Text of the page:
Searching over 5,500,000 cases.


searching
Buy This Entire Record For $7.95

Download the entire decision to receive the complete text, official citation,
docket number, dissents and concurrences, and footnotes for this case.

Learn more about what you receive with purchase of this case.

Raposa v. Town of York

Supreme Court of Maine

February 26, 2019

DANIEL RAPOSA JR. et al.
v.
TOWN OF YORK et al.

          Submitted On Briefs: January 17, 2019

          Sandra L. Guay, Esq., Woodman Edmands Danylik & Austin, P.A., Biddeford, for appellants Daniel Raposa Jr. and Susan Raposa

          Mary E. Costigan, Esq., Bernstein Shur, Portland, for appellee Town of York

          Matthew W. Howell, Esq., Clark & Howell, LLC, York, for appellee Joshua Gammon York County Superior Court docket numbers AP-2016-34, 35 For Clerk Reference Only

          Panel: ALEXANDER, MEAD, GORMAN, JABAR, HJELM, and HUMPHREY, JJ.

          REPORTER OF DECISIONS

          MEAD, J.

         [¶1] Daniel and Susan Raposa appeal from a judgment of the Superior Court (York County, O'Neil, J.) dismissing for lack of subject matter jurisdiction the Raposas' Rule 8OB complaint for review of factual findings made by the Town of York's Board of Appeals. Because we hold that the court has jurisdiction to review the Board's decision, we vacate the judgment and remand to the Superior Court for consideration of the complaint on the merits.

         I. BACKGROUND

         [¶2] The Raposas own residential property in York that abuts property owned by Joshua Gammon. Gammon has used his property for his commercial landscaping business since purchasing it from party-in-interest Peter Marcuri in 2014. Marcuri had used the property both for his excavation business and as his residence.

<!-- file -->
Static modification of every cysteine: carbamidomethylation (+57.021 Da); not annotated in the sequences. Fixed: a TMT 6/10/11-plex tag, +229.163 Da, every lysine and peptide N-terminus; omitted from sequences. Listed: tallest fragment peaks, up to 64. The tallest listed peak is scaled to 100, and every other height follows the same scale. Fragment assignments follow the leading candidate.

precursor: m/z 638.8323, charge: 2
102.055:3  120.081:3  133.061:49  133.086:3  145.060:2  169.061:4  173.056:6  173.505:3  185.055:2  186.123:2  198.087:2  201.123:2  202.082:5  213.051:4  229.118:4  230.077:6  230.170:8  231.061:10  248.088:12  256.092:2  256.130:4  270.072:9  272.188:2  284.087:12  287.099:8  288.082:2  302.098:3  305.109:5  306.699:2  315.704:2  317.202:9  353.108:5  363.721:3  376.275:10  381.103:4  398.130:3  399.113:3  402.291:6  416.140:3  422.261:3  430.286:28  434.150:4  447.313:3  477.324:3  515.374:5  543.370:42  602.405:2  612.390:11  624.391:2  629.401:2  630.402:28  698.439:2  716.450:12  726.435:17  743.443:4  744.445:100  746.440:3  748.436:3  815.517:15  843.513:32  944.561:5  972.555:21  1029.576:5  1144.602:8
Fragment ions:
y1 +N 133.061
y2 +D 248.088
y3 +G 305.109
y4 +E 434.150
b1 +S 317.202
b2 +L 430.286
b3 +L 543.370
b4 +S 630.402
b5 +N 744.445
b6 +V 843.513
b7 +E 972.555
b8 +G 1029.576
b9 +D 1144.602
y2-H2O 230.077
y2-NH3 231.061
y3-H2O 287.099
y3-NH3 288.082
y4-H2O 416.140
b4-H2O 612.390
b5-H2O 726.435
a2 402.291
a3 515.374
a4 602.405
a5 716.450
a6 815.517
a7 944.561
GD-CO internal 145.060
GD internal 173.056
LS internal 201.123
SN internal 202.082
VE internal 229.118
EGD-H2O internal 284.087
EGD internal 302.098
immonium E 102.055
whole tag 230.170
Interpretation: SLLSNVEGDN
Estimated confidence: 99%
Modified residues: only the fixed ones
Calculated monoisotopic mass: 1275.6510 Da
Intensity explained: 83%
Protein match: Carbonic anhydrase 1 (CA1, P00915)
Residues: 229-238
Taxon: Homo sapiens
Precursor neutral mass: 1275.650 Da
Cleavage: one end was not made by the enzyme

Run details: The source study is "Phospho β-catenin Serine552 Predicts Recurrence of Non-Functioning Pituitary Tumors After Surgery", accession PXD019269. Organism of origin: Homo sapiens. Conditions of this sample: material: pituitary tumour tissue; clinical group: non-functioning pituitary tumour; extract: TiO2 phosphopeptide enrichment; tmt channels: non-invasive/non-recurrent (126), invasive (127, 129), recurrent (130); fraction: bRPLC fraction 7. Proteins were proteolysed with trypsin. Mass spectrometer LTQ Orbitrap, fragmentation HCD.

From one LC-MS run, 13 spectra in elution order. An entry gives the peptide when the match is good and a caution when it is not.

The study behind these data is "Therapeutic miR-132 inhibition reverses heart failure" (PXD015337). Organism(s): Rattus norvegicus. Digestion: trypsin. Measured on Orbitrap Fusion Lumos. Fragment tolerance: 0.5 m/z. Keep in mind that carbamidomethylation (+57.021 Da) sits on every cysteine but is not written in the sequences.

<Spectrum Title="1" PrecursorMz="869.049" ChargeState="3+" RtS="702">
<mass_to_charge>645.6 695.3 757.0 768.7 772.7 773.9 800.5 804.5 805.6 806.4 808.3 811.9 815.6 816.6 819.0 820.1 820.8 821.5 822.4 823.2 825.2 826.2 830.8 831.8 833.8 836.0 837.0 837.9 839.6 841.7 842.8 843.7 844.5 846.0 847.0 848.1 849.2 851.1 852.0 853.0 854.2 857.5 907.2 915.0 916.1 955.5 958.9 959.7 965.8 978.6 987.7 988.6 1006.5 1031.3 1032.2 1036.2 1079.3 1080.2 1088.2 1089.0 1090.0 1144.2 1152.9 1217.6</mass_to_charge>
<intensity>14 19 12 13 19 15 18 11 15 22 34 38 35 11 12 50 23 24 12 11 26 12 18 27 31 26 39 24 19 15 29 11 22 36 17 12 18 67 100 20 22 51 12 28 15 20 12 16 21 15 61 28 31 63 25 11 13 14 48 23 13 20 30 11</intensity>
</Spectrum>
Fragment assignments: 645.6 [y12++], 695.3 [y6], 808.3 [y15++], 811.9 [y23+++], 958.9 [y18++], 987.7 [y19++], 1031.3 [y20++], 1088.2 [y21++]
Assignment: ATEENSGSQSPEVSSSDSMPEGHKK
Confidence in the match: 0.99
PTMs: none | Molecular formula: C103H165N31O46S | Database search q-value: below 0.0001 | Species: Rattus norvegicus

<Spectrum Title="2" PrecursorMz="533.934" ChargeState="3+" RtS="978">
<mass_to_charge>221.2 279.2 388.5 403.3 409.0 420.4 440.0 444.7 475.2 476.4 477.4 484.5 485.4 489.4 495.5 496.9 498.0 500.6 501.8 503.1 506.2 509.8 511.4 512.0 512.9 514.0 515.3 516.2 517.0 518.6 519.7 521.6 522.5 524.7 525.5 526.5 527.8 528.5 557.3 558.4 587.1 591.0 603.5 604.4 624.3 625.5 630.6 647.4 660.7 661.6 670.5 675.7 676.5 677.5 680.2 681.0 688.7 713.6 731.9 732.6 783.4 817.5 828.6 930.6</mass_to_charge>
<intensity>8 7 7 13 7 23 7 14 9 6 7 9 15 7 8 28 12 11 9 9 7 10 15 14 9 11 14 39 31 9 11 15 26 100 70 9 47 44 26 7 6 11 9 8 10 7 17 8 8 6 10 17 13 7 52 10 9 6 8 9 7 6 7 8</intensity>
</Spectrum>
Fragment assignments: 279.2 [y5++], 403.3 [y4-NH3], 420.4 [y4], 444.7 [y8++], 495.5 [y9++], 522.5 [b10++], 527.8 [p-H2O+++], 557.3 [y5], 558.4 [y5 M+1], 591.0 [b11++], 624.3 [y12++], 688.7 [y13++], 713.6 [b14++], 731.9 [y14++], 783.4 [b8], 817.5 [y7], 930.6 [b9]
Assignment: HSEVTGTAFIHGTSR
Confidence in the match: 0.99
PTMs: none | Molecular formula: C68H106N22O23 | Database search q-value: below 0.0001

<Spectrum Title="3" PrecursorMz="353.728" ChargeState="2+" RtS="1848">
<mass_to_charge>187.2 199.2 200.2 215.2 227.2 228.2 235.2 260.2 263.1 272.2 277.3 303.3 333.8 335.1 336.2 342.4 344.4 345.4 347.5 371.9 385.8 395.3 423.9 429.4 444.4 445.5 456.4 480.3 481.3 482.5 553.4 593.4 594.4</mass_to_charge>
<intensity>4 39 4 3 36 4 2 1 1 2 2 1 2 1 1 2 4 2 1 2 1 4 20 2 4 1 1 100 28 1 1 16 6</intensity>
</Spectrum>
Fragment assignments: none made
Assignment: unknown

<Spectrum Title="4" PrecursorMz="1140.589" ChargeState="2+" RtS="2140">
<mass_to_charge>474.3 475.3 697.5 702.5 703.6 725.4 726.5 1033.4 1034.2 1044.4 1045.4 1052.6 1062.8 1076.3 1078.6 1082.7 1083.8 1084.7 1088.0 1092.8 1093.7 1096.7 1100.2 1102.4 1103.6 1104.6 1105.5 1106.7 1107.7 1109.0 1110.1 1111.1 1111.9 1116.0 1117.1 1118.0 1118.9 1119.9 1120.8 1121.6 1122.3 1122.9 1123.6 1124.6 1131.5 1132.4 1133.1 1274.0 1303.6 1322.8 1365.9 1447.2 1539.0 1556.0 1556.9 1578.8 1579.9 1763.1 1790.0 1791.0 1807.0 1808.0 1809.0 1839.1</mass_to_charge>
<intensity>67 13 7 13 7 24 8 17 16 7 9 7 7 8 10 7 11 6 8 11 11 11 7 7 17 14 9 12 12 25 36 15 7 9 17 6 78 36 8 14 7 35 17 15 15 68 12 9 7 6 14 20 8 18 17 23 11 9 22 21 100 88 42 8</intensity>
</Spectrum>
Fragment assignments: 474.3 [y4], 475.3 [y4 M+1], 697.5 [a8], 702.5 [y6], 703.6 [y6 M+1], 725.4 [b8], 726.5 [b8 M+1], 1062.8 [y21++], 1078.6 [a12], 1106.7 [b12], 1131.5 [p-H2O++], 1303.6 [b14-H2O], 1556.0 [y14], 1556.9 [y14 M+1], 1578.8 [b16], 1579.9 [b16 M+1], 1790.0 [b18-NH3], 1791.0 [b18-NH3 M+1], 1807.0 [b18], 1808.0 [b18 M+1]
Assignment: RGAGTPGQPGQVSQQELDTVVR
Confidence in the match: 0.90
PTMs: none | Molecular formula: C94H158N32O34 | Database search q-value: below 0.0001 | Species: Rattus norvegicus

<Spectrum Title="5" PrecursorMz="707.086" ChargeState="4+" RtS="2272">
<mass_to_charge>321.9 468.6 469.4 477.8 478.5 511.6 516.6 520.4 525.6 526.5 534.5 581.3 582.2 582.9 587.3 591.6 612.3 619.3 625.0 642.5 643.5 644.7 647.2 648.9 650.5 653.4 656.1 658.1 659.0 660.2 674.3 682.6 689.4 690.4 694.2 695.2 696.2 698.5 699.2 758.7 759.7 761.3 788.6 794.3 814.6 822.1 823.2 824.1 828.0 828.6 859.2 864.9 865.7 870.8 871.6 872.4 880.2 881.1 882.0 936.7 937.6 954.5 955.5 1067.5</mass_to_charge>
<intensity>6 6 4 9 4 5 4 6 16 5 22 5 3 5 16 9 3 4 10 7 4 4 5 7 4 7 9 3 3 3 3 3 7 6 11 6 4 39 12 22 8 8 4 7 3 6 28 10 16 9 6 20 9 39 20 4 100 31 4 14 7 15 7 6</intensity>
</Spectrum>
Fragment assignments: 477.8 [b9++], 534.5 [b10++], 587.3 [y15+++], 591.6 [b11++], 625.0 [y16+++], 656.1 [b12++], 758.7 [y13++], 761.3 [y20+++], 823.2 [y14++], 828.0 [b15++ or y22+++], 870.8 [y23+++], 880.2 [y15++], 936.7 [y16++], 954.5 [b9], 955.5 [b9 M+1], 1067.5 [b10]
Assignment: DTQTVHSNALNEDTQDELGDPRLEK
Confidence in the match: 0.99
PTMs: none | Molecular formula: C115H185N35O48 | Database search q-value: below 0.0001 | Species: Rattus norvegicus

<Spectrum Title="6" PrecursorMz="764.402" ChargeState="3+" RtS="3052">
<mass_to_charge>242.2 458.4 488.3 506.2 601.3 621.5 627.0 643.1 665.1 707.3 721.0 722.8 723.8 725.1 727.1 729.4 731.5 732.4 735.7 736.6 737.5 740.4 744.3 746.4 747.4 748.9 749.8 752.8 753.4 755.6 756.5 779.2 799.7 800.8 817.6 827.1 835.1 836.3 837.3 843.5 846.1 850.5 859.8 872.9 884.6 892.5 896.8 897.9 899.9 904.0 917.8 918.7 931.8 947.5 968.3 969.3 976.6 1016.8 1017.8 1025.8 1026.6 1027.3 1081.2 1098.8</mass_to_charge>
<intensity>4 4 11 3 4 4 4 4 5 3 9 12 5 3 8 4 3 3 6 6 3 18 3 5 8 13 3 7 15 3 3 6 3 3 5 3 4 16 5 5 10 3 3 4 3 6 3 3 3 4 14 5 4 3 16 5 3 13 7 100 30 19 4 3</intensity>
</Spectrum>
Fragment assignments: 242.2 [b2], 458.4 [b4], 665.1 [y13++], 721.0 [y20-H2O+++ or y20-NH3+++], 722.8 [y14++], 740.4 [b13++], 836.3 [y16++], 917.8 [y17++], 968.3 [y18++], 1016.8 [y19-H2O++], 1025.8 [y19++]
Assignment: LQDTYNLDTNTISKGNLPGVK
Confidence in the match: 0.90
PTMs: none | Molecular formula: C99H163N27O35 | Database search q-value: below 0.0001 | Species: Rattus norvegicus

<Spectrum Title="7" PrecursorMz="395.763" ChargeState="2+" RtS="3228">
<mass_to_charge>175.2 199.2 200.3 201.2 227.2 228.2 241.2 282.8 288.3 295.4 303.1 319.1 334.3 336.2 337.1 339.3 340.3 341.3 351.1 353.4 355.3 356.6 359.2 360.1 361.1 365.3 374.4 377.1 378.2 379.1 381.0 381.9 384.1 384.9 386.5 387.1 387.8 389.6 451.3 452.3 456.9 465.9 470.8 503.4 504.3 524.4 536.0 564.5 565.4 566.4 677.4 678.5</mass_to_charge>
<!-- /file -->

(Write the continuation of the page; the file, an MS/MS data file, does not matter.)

[¶3] On March 26, 2016, the Raposas contacted the Town's Code Enforcement Officer (CEO) to express their concern that Gammon's use of the property was not consistent with Marcuri's nonconforming use. The CEO responded by email in April, stating that

[t]he uses on the lots are consistent with the previous uses and no violations are warranted at this time. If you would like to appeal this determination, . . . [p]lease contact [the Board of Appeals] regarding the appeals process per article 18.8.2.1., which states, "The Board of Appeals shall hear and decide Appeals from any order, requirement, decision, or determination made by any person or Board charged with administration of this Ordinance."

         [¶4] The Raposas appealed the CEO's decision to the Town's Board of Appeals in May. Three hearings were held on the appeal, during which the Raposas, their counsel, Gammon's counsel, the CEO, and other abutters presented testimony. Although the Board granted the Raposas' appeal for reasons not relevant to this appeal, the Board also made factual findings that were not in the Raposas' favor, namely that the use of the lot by Gammon's landscaping business did not constitute a change in use but rather was an intensification of the previous use.

         [¶5] The Raposas appealed to the Superior Court pursuant to M.R. Civ. P. 8OB, challenging the Board's factual findings. The Town moved to dismiss the appeal for lack of subject matter jurisdiction pursuant to M.R. Civ. P. 12(b)(1).[1] The court granted the Town's motion to dismiss, finding that the Board's review of the CEO's decision was advisory and ...


Buy This Entire Record For $7.95

Download the entire decision to receive the complete text, official citation,
docket number, dissents and concurrences, and footnotes for this case.

Learn more about what you receive with purchase of this case.